Aquarius opened Thursday, September 1st, 12 hours after Dilma was finally told to leave office by senators, many of them accused of corruption crimes, whereas no charges whatsoever were ever presented for Dilma herself as a politician, as a citizen or as president. As for myself and for the group of friends who made Aquarius, we just went where the film took us. We opened the Gramado Film Festival, which was quite a big night, we had massive advance screenings in São Paulo and Rio, juggling huge media coverage (mostly supportive) through reviews, articles and interviews. I was either reacting accordingly or just reacting with irony to two very specific, government-related attacks: the unusual 18 rating the film got from the Ministry of Justice, something that became a huge controversy and that led us to argue in very technical terms with censors that, in reality, it did not make much sense. I have to say that a whole history of film and censorship came to mind during that episode, an area of cinema I have always been very fond of, having lived in Britain during my teenage years, at the time of the video nasties. I also thought of Jose Mojica Marins (Zé do Caixão), Verhoeven, De Palma, and also, inevitably, the dictatorship years, when I was a child, in the ’70s, a time when I was not allowed to see Sonia Braga’s films in cinemas because they were all rated 18, sometimes with cuts made by the Departamento de Censura.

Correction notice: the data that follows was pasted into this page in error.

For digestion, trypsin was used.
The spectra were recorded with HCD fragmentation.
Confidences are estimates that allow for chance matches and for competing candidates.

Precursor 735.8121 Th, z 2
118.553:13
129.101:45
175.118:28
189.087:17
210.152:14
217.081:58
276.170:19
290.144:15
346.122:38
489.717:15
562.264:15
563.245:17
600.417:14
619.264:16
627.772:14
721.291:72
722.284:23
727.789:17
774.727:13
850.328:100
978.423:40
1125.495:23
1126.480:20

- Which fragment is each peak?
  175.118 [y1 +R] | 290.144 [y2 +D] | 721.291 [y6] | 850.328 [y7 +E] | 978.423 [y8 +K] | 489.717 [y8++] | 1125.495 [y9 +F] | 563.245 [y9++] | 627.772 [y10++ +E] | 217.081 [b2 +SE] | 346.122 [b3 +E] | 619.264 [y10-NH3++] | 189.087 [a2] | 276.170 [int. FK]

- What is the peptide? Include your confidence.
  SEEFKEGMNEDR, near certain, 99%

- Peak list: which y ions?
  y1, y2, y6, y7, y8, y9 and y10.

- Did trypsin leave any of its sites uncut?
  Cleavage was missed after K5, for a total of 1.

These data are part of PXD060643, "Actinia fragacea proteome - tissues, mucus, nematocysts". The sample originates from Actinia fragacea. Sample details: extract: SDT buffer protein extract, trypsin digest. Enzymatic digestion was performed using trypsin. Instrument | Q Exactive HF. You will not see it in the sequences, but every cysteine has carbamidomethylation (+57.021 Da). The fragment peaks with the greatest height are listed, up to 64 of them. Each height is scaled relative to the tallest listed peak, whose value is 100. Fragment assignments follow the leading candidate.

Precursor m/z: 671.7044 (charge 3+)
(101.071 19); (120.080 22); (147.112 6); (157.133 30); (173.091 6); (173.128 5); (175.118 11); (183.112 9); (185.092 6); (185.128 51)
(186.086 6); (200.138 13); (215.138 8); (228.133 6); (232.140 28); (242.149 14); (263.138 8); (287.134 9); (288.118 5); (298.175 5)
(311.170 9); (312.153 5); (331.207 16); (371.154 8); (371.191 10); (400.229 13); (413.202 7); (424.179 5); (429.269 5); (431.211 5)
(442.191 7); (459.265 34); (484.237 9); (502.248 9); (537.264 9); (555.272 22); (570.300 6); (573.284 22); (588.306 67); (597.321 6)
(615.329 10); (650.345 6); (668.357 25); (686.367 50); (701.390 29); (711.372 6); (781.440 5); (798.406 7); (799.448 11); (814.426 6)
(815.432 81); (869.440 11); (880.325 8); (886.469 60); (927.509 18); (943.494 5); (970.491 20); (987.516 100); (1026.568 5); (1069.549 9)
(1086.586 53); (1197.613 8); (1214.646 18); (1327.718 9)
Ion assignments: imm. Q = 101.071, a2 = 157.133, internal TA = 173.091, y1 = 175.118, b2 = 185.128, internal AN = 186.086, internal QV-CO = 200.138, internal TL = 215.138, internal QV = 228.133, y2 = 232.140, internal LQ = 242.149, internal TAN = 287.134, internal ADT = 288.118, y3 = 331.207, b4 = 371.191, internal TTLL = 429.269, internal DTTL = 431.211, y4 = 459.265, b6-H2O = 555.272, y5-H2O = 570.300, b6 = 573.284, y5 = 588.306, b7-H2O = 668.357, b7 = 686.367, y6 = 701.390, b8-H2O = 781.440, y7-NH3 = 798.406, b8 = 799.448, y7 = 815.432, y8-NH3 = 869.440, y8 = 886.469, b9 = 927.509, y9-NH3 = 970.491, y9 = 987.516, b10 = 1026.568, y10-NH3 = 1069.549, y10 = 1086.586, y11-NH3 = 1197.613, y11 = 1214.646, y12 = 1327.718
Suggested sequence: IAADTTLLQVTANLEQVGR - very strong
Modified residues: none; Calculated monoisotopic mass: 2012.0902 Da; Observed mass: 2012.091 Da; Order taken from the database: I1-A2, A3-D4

I would argue, rather, that women are both the centre of the film and the mirrors upon which Antonioni reflects his dark perceptions and stark conclusions about the human condition. At a launch party for his latest novel, those who celebrate Giovanni’s newest book spend precious little time actually reading, opting instead to party all night, while simultaneously remaining oblivious to their own mortality.
As in most of his films, Antonioni’s wealthy protagonists in La notte live in a hell of their own making. So thoroughly alienated are they from one another (and from the environment) that they experience the rain from the sky (in the pool sequence) as a sublime rapture from above, giggling like schoolchildren, briefly lifted out of their stupor for a moment’s play with the actual elements.
The tragedy of Antonioni’s characters is not simply a matter of bored bourgeois ennui; these people are disconnected from the feminine, from the earth, and from life itself. Perhaps no critic got it more wrong than Pauline Kael in her infamous essay “The Come-Dressed-As-the-Sick-Soul-of-Europe Parties: La Notte, Last Year at Marienbad, La Dolce Vita,” in which Kael attacked the film, demanding less ambiguity:
La notte is supposed to be a study in the failure of communication, but what new perceptions of this problem do we get by watching people on the screen who can’t communicate if we are never given any insight into what they could have to say if they could talk to each other? (2)